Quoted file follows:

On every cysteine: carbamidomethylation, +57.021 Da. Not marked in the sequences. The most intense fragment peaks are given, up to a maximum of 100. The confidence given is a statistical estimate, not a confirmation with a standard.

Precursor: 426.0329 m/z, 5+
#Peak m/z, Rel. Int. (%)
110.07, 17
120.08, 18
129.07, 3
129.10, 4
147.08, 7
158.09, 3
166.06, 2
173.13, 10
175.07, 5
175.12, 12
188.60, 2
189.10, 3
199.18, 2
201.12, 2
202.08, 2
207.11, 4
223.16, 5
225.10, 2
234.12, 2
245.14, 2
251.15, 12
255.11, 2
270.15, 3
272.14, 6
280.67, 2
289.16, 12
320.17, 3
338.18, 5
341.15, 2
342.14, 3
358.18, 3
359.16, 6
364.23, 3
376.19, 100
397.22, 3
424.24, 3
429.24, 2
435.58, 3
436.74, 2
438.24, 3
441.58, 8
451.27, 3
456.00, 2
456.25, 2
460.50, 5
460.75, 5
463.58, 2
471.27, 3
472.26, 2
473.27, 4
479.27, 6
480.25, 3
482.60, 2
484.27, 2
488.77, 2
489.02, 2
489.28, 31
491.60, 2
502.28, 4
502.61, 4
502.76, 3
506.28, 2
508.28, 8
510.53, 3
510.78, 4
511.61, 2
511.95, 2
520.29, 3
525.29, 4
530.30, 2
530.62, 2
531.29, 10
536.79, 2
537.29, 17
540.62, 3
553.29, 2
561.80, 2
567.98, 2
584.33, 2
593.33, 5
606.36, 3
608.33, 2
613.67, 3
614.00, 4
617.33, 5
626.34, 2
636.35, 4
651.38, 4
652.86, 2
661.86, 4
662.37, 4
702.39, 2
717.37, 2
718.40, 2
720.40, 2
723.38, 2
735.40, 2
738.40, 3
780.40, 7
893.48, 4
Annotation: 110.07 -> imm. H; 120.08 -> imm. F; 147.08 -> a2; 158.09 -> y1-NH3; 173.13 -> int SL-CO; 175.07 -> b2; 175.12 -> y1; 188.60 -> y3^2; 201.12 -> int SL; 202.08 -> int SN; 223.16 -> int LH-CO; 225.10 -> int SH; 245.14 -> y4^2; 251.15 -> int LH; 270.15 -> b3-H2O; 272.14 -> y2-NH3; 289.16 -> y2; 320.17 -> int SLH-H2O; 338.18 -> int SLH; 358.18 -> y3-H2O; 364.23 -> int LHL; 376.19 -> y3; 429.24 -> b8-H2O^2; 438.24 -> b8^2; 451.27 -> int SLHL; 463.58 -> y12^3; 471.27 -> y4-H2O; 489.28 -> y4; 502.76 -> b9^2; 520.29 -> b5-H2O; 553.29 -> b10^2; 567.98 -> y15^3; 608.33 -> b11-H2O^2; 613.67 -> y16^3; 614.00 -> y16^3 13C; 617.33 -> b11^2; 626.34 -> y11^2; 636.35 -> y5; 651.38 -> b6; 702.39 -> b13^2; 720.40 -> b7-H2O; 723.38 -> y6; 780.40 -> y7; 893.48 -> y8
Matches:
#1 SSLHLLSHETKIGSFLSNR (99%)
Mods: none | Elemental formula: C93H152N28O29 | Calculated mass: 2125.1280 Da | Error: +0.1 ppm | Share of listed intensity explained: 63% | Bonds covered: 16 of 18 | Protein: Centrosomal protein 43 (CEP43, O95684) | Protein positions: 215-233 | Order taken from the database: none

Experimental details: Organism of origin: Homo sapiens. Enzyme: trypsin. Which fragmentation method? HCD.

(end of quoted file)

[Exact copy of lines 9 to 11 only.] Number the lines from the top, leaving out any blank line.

158.09, 3
166.06, 2
173.13, 10